Schools Start a Chocolate Milk War

Andrew Dalton

It's hard to believe a brown liquid that's not whiskey could result in this many fights. But a year after the dairy industry made a relatively successful new push on chocolate milk, parents and schools are pushing back. School districts in California and Florida have gotten rid of all flavored milk in favor of the plain white stuff.

But it's an uphill battle. Seems 60 percent of the milk served in New York cafeterias is chocolate, and that's pretty typical.

I picked up my own daughter from a public summer camp a few weeks ago to find her with a brown mustache, chugging a little chocolate bomb. She knew I wouldn't approve, and said the worst thing she could have: 

"It's low fat!"

Yeah, the low fat gambit. While fine on its own terms, it's the little half-step that allows schools to serve the same empty crap. Actually, when it's low fat, it can be even emptier.

The dairy industry and school officials normally argue that without the chocolate, they won't get the nutrition anyway. Diane Pratt-Heavner of the School Nutrition Association typifies this view when she tells The New York Times:

"It’s better for them to have some milk with some flavoring and a little added sugar than to go without milk." 

You could call this the "part of this nutritious breakfast" tactic that lets commercials present Fruity Pebbles as healthy. (I was stunned when I recently learned they were still using this old whopper from my own childhood. And bummed when I heard my kid try to spring it on me.)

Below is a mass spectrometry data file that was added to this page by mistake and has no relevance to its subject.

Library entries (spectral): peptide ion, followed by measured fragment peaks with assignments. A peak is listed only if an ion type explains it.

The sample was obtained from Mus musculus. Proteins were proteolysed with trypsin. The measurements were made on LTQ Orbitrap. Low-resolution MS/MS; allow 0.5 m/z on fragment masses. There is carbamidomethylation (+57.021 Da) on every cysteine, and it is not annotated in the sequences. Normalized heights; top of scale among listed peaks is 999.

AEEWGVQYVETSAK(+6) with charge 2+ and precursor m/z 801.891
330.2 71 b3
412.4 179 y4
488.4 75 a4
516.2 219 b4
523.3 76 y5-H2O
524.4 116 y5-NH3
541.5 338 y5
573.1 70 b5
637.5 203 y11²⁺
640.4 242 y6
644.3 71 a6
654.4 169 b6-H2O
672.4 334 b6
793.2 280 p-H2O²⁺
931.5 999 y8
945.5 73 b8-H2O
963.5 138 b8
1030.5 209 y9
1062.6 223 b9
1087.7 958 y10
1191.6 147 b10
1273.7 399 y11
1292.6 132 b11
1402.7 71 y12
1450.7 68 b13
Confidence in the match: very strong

But taken far enough, this can justify just about anything. Soda certainly keeps the kids hydrated. And making Red Bull an option will assure that they're getting their B vitamins.

Or as Ann Cooper, who runs a Colorado school lunch program and a national website, says:

"Saying we need to add sugar and flavoring to milk to get kids to drink it is like saying we need to feed kids apple pie if they don’t like apples."

And this is all assuming that milk is somehow a panacea, a flawless liquid that is going to solve health woes.  

I'm by no means a radical about this. Options are fine. I recently read the ingredients in Ovaltine, assuming they were going to be horrifying, but not only did I think it was okay for my kid to have it on occasion, I may just start drinking the stuff myself.

But schools are in a unique position. Like prisons and airports, they have a captive crowd. They can simply limit the choices kids have, and give them no choice but the good stuff. As every parent who's had a toddler knows, they'll fight you to the death if they think they can win and get something better.

Are you concerned about what schools are serving your kids?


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